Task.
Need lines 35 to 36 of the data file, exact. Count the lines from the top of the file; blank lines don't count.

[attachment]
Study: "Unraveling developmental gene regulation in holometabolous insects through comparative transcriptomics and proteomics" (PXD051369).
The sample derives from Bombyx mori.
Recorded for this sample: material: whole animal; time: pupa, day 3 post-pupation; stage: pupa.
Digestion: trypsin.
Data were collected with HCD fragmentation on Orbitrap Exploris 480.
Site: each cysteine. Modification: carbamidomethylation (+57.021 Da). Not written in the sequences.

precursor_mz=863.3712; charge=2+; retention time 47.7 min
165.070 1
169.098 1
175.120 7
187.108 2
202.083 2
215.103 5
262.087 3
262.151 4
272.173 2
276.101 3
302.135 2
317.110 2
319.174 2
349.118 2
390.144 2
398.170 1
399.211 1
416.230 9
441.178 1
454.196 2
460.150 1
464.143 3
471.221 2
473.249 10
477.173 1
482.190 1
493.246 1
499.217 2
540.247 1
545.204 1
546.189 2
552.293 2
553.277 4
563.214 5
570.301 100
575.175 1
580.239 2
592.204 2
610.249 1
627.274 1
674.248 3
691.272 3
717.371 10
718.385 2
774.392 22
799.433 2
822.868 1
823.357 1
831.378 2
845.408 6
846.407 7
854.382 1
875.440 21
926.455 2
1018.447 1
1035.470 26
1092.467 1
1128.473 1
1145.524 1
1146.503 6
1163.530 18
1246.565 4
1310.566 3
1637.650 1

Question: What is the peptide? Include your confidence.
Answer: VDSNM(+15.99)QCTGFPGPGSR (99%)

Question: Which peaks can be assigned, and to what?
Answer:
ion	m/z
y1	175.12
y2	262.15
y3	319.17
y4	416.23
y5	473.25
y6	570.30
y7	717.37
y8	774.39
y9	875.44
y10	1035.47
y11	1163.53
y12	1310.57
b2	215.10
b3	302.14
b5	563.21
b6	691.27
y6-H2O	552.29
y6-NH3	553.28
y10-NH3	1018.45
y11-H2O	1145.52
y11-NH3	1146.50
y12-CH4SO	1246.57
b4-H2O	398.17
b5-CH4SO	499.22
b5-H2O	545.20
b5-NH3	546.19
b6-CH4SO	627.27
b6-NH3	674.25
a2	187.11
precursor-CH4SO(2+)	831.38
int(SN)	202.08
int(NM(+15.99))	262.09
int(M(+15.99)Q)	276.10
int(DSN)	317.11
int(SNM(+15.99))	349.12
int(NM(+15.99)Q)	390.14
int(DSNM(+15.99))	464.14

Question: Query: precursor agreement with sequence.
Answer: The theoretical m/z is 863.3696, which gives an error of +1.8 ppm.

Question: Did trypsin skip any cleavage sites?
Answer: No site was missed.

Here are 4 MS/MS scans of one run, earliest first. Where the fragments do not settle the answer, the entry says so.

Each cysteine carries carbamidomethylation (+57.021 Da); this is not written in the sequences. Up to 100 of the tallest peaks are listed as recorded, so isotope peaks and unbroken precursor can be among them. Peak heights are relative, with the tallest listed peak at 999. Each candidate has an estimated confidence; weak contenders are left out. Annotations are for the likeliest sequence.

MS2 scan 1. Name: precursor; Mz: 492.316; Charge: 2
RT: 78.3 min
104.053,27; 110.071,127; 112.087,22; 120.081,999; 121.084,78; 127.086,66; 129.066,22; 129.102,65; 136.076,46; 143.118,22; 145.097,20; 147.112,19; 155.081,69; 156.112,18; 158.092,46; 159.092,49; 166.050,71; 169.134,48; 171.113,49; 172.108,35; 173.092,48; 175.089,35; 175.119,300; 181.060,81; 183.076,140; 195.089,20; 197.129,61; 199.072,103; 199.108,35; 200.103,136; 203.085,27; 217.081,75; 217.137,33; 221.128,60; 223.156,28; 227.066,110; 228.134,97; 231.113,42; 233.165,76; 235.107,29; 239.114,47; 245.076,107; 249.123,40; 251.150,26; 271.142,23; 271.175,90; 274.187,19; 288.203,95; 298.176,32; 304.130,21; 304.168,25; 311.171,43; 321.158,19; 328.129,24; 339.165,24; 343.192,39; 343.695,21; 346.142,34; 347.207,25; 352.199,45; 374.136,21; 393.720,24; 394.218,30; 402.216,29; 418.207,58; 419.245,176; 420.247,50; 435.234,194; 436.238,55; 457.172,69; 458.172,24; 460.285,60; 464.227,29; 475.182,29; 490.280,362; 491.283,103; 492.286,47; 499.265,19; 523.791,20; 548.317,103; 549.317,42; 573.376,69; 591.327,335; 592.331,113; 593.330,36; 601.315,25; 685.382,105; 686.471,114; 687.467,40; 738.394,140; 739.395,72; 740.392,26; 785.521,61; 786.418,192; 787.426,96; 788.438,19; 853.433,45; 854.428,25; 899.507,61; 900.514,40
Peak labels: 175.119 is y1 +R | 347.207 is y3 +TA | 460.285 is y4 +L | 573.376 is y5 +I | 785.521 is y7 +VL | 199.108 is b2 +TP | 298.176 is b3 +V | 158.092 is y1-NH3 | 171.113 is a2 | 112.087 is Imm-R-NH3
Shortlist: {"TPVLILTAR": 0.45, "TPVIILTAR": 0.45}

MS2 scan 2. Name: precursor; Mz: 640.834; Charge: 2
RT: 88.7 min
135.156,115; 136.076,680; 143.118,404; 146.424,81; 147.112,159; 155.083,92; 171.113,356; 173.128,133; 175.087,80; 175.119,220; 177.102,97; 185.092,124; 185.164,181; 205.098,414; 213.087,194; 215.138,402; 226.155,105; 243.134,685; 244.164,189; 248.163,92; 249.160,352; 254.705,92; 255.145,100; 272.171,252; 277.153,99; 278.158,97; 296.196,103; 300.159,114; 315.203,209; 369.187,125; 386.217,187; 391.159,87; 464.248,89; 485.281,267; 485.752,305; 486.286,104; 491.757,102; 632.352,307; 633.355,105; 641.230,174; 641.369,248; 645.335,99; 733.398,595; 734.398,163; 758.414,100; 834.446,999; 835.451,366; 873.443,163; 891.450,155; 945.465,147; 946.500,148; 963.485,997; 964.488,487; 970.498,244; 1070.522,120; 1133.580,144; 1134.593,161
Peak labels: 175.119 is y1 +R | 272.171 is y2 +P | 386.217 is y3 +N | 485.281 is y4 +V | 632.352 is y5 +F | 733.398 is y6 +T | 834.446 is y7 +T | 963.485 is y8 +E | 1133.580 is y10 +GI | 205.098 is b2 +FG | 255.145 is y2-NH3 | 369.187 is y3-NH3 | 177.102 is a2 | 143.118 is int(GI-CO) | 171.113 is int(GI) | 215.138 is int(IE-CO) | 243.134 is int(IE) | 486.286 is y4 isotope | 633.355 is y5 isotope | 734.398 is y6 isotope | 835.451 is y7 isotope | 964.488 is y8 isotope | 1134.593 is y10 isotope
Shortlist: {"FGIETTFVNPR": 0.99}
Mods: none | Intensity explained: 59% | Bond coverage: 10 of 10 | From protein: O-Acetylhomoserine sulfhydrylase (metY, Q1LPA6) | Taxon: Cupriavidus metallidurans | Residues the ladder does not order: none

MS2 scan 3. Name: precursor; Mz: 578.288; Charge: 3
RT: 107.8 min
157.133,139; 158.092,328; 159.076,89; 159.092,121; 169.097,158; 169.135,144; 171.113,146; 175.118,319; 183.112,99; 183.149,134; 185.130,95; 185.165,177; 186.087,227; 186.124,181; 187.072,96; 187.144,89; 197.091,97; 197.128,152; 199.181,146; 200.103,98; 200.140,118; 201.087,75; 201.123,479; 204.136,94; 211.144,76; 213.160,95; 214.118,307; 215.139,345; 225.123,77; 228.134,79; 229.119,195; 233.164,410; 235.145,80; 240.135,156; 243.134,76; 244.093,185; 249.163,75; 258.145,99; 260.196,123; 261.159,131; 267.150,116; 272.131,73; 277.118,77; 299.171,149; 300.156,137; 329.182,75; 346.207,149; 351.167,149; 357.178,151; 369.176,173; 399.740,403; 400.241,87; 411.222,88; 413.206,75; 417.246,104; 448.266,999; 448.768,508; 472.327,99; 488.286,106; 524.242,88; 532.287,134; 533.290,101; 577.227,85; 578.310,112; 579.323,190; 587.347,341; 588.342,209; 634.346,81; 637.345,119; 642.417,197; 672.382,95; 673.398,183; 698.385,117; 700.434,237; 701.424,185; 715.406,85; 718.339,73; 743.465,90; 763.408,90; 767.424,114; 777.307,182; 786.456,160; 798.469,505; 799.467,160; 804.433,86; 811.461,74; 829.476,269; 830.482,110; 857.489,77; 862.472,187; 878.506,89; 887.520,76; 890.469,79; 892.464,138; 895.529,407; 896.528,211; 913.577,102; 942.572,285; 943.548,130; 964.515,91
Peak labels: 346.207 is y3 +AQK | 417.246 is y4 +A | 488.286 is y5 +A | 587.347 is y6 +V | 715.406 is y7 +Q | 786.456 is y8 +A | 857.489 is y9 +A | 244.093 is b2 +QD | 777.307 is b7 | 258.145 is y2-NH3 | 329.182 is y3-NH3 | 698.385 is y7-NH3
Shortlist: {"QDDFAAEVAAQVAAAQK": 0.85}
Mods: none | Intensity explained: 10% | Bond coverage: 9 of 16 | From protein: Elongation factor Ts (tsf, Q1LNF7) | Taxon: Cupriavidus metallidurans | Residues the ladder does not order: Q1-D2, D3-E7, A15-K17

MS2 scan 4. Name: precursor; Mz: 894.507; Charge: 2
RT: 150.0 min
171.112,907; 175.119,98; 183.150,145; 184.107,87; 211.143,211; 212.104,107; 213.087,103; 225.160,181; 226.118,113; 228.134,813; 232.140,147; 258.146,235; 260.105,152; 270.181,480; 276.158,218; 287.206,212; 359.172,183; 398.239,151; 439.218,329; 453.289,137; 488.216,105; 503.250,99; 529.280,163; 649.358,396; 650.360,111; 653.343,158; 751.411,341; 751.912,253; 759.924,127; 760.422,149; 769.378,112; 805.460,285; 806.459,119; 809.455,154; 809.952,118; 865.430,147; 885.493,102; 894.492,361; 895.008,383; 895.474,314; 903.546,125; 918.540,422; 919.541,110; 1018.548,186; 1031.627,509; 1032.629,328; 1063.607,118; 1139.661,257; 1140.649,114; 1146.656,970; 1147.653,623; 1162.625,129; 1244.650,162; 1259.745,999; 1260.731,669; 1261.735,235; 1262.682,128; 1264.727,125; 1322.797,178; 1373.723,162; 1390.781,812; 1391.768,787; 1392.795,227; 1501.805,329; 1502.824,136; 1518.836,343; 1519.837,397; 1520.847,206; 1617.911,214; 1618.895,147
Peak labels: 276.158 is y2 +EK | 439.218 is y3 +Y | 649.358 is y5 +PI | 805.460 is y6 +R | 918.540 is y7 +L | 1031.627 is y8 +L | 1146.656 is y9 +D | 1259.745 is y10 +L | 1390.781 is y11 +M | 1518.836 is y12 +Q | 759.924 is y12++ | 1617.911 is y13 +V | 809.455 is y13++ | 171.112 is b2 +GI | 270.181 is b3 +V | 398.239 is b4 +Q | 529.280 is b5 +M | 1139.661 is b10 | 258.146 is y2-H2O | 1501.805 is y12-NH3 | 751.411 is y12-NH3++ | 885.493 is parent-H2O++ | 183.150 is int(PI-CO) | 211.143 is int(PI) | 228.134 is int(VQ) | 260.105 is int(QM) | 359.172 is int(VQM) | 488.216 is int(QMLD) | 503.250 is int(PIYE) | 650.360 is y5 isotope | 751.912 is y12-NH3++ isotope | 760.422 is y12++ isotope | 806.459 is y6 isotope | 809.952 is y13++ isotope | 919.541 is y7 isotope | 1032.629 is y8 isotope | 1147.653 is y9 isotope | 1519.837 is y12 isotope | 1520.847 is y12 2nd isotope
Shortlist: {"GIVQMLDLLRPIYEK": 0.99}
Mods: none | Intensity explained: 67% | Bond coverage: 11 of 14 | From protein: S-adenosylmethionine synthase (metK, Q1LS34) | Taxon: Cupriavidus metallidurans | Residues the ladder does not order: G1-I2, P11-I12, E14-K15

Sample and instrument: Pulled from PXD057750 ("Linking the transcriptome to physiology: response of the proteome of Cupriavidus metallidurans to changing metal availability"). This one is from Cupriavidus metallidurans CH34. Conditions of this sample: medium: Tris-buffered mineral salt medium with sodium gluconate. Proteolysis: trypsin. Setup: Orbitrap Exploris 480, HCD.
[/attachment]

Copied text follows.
499.217 2
540.247 1